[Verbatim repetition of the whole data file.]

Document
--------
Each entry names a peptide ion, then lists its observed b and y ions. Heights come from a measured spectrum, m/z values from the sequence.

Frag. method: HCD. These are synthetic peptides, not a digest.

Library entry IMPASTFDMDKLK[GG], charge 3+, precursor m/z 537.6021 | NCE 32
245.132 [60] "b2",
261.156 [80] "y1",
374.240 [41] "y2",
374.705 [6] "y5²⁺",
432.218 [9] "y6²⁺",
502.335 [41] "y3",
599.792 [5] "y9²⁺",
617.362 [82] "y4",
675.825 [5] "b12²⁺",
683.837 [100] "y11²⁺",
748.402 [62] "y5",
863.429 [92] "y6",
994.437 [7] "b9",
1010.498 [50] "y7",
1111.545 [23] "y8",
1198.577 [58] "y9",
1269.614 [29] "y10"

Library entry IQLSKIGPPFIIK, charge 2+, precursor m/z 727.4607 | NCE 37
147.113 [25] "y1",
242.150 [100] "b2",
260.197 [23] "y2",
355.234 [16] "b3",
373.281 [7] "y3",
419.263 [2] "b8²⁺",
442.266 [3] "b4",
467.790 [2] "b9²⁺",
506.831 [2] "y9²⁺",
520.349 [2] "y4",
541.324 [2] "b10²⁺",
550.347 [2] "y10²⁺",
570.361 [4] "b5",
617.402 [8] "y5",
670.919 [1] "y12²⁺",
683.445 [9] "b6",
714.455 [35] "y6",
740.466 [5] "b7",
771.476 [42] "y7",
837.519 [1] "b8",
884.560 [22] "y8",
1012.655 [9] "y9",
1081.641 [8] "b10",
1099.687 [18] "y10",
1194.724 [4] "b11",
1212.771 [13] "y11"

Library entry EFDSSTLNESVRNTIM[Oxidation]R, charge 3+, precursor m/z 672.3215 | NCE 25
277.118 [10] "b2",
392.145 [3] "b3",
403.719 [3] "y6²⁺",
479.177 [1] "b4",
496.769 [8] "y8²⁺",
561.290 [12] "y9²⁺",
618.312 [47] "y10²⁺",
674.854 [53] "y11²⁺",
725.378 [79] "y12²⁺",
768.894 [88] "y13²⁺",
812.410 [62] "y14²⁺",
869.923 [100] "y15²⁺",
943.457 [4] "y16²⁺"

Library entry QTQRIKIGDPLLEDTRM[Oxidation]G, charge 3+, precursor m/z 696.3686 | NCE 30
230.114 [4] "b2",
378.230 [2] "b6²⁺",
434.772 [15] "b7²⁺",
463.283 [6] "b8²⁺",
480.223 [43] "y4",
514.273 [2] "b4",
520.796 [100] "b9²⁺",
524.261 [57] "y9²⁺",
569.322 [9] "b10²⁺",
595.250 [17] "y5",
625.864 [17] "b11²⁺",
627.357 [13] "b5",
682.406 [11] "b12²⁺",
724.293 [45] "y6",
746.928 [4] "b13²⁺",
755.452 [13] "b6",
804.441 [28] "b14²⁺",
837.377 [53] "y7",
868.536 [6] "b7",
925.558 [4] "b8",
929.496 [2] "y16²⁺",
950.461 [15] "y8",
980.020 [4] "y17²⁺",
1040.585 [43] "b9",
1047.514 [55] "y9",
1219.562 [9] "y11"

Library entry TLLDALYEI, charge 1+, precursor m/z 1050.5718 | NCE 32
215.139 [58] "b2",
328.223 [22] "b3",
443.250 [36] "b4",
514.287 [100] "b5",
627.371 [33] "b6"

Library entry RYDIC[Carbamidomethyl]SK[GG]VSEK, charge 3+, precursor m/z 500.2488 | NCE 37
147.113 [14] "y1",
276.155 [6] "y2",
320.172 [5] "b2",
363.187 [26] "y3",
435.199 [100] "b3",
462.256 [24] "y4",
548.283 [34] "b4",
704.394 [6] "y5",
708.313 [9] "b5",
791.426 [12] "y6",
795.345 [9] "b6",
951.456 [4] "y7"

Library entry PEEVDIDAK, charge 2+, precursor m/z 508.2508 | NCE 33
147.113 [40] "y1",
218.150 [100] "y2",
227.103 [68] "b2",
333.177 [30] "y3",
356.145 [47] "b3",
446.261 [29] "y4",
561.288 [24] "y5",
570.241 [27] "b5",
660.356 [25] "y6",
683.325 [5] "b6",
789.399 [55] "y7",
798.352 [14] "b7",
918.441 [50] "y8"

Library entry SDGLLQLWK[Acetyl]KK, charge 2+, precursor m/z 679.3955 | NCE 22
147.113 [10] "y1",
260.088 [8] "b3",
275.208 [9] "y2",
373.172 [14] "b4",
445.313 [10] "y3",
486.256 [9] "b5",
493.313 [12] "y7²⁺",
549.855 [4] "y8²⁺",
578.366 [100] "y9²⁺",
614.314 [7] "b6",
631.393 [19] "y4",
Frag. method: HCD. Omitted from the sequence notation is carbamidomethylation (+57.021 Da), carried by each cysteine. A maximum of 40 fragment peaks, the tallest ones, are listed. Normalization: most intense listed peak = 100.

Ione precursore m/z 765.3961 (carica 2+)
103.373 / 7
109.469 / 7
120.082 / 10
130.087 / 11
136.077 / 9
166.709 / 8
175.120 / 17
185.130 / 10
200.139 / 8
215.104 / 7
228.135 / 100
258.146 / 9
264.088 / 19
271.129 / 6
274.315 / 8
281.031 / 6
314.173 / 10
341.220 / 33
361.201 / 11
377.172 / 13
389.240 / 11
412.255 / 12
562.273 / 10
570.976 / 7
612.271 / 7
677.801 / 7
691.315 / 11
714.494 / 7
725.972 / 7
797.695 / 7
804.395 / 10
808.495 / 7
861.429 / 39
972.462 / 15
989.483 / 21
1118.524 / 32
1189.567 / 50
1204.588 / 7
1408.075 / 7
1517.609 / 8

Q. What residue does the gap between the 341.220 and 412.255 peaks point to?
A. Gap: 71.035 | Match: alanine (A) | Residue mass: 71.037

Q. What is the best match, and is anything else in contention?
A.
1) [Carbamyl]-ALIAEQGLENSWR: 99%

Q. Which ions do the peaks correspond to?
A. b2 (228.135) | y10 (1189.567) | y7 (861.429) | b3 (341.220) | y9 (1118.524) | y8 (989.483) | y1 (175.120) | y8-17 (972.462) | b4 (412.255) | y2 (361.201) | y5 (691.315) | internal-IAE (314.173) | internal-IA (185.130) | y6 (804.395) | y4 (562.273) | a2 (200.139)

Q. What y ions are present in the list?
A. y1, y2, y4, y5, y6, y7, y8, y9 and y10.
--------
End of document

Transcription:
Each entry names a peptide ion, then lists its observed b and y ions. Heights come from a measured spectrum, m/z values from the sequence.

Frag. method: HCD. These are synthetic peptides, not a digest.

Library entry IMPASTFDMDKLK[GG], charge 3+, precursor m/z 537.6021 | NCE 32
245.132 [60] "b2",
261.156 [80] "y1",
374.240 [41] "y2",
374.705 [6] "y5²⁺",
432.218 [9] "y6²⁺",
502.335 [41] "y3",
599.792 [5] "y9²⁺",
617.362 [82] "y4",
675.825 [5] "b12²⁺",
683.837 [100] "y11²⁺",
748.402 [62] "y5",
863.429 [92] "y6",
994.437 [7] "b9",
1010.498 [50] "y7",
1111.545 [23] "y8",
1198.577 [58] "y9",
1269.614 [29] "y10"

Library entry IQLSKIGPPFIIK, charge 2+, precursor m/z 727.4607 | NCE 37
147.113 [25] "y1",
242.150 [100] "b2",
260.197 [23] "y2",
355.234 [16] "b3",
373.281 [7] "y3",
419.263 [2] "b8²⁺",
442.266 [3] "b4",
467.790 [2] "b9²⁺",
506.831 [2] "y9²⁺",
520.349 [2] "y4",
541.324 [2] "b10²⁺",
550.347 [2] "y10²⁺",
570.361 [4] "b5",
617.402 [8] "y5",
670.919 [1] "y12²⁺",
683.445 [9] "b6",
714.455 [35] "y6",
740.466 [5] "b7",
771.476 [42] "y7",
837.519 [1] "b8",
884.560 [22] "y8",
1012.655 [9] "y9",
1081.641 [8] "b10",
1099.687 [18] "y10",
1194.724 [4] "b11",
1212.771 [13] "y11"

Library entry EFDSSTLNESVRNTIM[Oxidation]R, charge 3+, precursor m/z 672.3215 | NCE 25
277.118 [10] "b2",
392.145 [3] "b3",
403.719 [3] "y6²⁺",
479.177 [1] "b4",
496.769 [8] "y8²⁺",
561.290 [12] "y9²⁺",
618.312 [47] "y10²⁺",
674.854 [53] "y11²⁺",
725.378 [79] "y12²⁺",
768.894 [88] "y13²⁺",
812.410 [62] "y14²⁺",
869.923 [100] "y15²⁺",
943.457 [4] "y16²⁺"

Library entry QTQRIKIGDPLLEDTRM[Oxidation]G, charge 3+, precursor m/z 696.3686 | NCE 30
230.114 [4] "b2",
378.230 [2] "b6²⁺",
434.772 [15] "b7²⁺",
463.283 [6] "b8²⁺",
480.223 [43] "y4",
514.273 [2] "b4",
520.796 [100] "b9²⁺",
524.261 [57] "y9²⁺",
569.322 [9] "b10²⁺",
595.250 [17] "y5",
625.864 [17] "b11²⁺",
627.357 [13] "b5",
682.406 [11] "b12²⁺",
724.293 [45] "y6",
746.928 [4] "b13²⁺",
755.452 [13] "b6",
804.441 [28] "b14²⁺",
837.377 [53] "y7",
868.536 [6] "b7",
925.558 [4] "b8",
929.496 [2] "y16²⁺",
950.461 [15] "y8",
980.020 [4] "y17²⁺",
1040.585 [43] "b9",
1047.514 [55] "y9",
1219.562 [9] "y11"

Library entry TLLDALYEI, charge 1+, precursor m/z 1050.5718 | NCE 32
215.139 [58] "b2",
328.223 [22] "b3",
443.250 [36] "b4",
514.287 [100] "b5",
627.371 [33] "b6"

Library entry RYDIC[Carbamidomethyl]SK[GG]VSEK, charge 3+, precursor m/z 500.2488 | NCE 37
147.113 [14] "y1",
276.155 [6] "y2",
320.172 [5] "b2",
363.187 [26] "y3",
435.199 [100] "b3",
462.256 [24] "y4",
548.283 [34] "b4",
704.394 [6] "y5",
708.313 [9] "b5",
791.426 [12] "y6",
795.345 [9] "b6",
951.456 [4] "y7"

Library entry PEEVDIDAK, charge 2+, precursor m/z 508.2508 | NCE 33
147.113 [40] "y1",
218.150 [100] "y2",
227.103 [68] "b2",
333.177 [30] "y3",
356.145 [47] "b3",
446.261 [29] "y4",
561.288 [24] "y5",
570.241 [27] "b5",
660.356 [25] "y6",
683.325 [5] "b6",
789.399 [55] "y7",
798.352 [14] "b7",
918.441 [50] "y8"

Library entry SDGLLQLWK[Acetyl]KK, charge 2+, precursor m/z 679.3955 | NCE 22
147.113 [10] "y1",
260.088 [8] "b3",
275.208 [9] "y2",
373.172 [14] "b4",
445.313 [10] "y3",
486.256 [9] "b5",
493.313 [12] "y7²⁺",
549.855 [4] "y8²⁺",
578.366 [100] "y9²⁺",
614.314 [7] "b6",
631.393 [19] "y4",
Frag. method: HCD. Omitted from the sequence notation is carbamidomethylation (+57.021 Da), carried by each cysteine. A maximum of 40 fragment peaks, the tallest ones, are listed. Normalization: most intense listed peak = 100.

Ione precursore m/z 765.3961 (carica 2+)
103.373 / 7
109.469 / 7
120.082 / 10
130.087 / 11
136.077 / 9
166.709 / 8
175.120 / 17
185.130 / 10
200.139 / 8
215.104 / 7
228.135 / 100
258.146 / 9
264.088 / 19
271.129 / 6
274.315 / 8
281.031 / 6
314.173 / 10
341.220 / 33
361.201 / 11
377.172 / 13
389.240 / 11
412.255 / 12
562.273 / 10
570.976 / 7
612.271 / 7
677.801 / 7
691.315 / 11
714.494 / 7
725.972 / 7
797.695 / 7
804.395 / 10
808.495 / 7
861.429 / 39
972.462 / 15
989.483 / 21
1118.524 / 32
1189.567 / 50
1204.588 / 7
1408.075 / 7
1517.609 / 8

Q. What residue does the gap between the 341.220 and 412.255 peaks point to?
A. Gap: 71.035 | Match: alanine (A) | Residue mass: 71.037

Q. What is the best match, and is anything else in contention?
A.
1) [Carbamyl]-ALIAEQGLENSWR: 99%

Q. Which ions do the peaks correspond to?
A. b2 (228.135) | y10 (1189.567) | y7 (861.429) | b3 (341.220) | y9 (1118.524) | y8 (989.483) | y1 (175.120) | y8-17 (972.462) | b4 (412.255) | y2 (361.201) | y5 (691.315) | internal-IAE (314.173) | internal-IA (185.130) | y6 (804.395) | y4 (562.273) | a2 (200.139)

Q. What y ions are present in the list?
A. y1, y2, y4, y5, y6, y7, y8, y9 and y10.